Arrived at the gate of the cottage, he stopped. The thought struck him that he might defeat his own object if he looked at the rector's questions in the woman's presence. Her suspicions would be probably roused, in the first instance, by his asking to see her (as he had determined to ask, with or without an excuse), and the appearance of the letter in his hand might confirm them.

She might defeat him by instantly leaving the room. Determined to fix the description in his mind first, and then to confront her, he opened the letter; and, turning away slowly by the side of the house, read the seven questions which he felt absolutely assured beforehand the woman's face would answer.

In the morning quiet of the park slight noises traveled far. A slight noise disturbed Midwinter over the letter.

He looked up and found himself on the brink of a broad grassy trench, having the park on one side and the high laurel hedge of an inclosure on the other. The inclosure evidently surrounded the back garden of the cottage, and the trench was intended to protect it from being damaged by the cattle grazing in the park.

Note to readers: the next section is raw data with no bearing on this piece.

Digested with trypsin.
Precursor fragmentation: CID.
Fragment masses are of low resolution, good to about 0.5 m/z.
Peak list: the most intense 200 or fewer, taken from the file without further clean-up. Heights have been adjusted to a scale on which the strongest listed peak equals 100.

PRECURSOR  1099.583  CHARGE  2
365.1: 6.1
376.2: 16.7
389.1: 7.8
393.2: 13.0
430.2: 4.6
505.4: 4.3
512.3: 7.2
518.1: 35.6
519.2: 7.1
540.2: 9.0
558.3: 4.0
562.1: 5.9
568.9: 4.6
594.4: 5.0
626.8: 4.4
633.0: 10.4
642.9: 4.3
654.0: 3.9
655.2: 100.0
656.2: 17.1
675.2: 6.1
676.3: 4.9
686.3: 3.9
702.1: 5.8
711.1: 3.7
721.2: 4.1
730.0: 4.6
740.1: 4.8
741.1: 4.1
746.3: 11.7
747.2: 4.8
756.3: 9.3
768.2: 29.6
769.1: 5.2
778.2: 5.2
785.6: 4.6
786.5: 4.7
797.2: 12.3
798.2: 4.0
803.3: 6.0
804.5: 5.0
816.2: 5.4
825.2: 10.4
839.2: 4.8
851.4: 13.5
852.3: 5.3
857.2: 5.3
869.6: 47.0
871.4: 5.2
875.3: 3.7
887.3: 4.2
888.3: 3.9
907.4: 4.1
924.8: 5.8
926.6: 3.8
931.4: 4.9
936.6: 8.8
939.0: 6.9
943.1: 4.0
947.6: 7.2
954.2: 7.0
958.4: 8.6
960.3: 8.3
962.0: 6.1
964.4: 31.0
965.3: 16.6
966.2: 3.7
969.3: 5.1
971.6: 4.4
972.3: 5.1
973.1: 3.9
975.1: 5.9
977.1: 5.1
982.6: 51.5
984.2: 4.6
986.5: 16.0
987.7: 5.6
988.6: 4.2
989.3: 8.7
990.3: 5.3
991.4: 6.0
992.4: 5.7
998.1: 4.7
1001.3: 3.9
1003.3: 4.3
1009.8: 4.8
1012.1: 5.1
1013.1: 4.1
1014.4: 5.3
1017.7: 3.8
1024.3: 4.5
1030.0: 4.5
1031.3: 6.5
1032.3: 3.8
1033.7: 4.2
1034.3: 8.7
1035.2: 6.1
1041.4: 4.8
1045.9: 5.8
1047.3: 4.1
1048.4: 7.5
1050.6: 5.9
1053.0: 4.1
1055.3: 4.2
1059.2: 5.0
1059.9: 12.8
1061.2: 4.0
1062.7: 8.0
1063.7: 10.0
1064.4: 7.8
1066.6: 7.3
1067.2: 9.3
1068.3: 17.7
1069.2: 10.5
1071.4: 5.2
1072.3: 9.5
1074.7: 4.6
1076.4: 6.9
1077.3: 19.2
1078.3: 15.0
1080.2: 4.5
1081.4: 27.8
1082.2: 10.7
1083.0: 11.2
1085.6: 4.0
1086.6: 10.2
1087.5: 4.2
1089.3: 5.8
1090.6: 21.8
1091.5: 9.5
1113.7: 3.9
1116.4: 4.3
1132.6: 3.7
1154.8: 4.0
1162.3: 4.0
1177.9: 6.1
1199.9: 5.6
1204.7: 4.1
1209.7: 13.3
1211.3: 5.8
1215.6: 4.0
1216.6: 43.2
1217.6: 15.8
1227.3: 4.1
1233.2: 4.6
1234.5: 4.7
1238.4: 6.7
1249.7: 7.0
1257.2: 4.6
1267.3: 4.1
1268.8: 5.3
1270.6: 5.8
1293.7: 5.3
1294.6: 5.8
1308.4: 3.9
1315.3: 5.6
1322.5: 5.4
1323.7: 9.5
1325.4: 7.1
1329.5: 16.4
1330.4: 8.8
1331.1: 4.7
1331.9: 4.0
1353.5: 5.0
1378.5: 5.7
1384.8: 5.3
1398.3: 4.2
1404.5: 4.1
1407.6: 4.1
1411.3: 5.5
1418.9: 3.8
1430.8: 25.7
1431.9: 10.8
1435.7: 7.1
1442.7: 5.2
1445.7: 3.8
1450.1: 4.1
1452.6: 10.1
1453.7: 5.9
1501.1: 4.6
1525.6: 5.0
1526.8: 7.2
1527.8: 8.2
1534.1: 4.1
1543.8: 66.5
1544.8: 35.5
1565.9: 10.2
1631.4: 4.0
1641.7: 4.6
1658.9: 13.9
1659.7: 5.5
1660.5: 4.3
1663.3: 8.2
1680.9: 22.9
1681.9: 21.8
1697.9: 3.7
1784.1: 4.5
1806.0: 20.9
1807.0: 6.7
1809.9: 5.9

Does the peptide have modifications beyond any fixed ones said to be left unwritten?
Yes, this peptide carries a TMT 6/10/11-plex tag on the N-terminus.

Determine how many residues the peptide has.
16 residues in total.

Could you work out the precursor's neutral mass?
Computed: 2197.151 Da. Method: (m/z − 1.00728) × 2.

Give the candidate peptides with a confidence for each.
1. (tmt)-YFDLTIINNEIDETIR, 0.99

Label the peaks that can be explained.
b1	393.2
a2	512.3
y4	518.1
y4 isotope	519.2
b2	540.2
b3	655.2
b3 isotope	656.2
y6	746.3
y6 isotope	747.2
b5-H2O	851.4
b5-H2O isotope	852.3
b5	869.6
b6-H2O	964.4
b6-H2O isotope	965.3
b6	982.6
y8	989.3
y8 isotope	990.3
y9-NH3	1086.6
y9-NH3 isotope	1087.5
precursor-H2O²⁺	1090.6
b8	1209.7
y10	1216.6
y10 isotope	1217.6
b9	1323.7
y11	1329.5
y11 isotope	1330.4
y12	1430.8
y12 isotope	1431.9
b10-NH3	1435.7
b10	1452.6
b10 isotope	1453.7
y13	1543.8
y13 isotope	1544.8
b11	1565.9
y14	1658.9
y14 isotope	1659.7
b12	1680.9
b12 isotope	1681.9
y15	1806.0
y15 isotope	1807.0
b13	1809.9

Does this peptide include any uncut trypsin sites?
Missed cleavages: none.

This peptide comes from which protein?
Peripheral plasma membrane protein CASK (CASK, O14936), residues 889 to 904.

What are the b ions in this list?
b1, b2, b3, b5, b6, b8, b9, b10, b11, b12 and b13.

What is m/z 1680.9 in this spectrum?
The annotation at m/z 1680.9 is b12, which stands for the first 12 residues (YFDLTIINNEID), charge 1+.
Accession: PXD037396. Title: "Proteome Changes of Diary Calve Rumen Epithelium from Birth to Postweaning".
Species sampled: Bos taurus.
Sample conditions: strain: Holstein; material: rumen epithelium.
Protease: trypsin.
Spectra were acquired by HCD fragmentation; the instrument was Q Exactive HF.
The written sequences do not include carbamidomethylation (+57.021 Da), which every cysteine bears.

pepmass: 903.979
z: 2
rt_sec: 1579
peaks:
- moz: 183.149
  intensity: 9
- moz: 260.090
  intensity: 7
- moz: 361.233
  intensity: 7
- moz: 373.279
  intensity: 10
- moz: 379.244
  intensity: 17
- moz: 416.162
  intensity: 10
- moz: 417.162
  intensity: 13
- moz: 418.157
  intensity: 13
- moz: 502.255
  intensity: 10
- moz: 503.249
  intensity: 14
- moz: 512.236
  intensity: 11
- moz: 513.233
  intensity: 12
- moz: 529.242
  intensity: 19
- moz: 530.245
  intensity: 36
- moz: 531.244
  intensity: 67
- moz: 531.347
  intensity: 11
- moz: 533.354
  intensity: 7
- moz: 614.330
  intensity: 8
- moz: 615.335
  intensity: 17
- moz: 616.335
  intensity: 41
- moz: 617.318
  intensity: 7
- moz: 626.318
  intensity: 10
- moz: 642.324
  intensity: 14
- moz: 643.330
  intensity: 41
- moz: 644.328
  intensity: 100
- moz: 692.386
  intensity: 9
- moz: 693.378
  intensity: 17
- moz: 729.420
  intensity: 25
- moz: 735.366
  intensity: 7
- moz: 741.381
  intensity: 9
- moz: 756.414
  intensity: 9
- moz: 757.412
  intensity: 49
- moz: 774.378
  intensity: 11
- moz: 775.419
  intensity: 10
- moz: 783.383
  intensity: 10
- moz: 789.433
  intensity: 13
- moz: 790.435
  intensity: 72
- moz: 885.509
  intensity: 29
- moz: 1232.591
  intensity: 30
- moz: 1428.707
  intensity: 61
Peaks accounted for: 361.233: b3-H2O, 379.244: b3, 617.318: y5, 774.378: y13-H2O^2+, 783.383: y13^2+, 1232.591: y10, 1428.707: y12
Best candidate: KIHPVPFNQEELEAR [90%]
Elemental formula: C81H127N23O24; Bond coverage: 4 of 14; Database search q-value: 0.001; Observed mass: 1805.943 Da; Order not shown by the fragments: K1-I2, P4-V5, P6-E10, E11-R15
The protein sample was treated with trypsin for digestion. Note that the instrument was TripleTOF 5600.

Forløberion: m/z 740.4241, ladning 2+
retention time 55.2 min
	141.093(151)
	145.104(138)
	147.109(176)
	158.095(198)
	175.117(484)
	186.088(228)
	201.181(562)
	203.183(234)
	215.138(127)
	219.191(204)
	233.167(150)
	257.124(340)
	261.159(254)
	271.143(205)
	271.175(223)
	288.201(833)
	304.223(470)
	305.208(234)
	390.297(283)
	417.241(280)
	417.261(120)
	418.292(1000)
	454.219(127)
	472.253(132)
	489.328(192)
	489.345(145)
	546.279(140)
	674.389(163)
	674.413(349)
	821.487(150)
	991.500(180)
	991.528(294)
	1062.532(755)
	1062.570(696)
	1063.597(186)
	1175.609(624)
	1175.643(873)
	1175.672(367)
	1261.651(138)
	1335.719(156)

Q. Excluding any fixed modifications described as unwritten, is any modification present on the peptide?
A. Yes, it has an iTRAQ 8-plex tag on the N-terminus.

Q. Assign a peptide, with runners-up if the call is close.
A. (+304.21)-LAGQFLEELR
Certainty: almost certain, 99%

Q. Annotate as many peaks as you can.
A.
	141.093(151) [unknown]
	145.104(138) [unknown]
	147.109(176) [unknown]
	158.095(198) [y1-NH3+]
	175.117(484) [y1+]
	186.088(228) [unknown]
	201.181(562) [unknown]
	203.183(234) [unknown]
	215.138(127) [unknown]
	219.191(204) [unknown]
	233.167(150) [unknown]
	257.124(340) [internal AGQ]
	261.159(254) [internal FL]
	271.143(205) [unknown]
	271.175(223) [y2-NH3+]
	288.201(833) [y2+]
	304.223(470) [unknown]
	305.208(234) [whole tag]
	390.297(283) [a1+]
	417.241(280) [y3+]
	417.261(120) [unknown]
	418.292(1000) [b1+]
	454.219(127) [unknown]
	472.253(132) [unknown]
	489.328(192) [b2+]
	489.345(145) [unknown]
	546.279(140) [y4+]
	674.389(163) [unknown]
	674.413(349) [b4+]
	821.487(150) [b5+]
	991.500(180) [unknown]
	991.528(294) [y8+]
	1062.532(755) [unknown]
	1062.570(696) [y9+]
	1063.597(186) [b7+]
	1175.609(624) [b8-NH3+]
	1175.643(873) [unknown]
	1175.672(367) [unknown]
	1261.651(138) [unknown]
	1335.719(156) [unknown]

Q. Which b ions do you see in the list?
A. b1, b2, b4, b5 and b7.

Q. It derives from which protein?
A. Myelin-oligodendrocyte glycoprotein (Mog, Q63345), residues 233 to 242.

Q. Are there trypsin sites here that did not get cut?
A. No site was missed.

Listening carefully as the slight sound which had disturbed him grew fainter, he recognized in it the rustling of women's dresses. A few paces ahead, the trench was crossed by a bridge (closed by a wicket gate) which connected the garden with the park. He passed through the gate, crossed the bridge, and, opening a door at the other end, found himself in a summer-house thickly covered with creepers, and commanding a full view of the garden from end to end.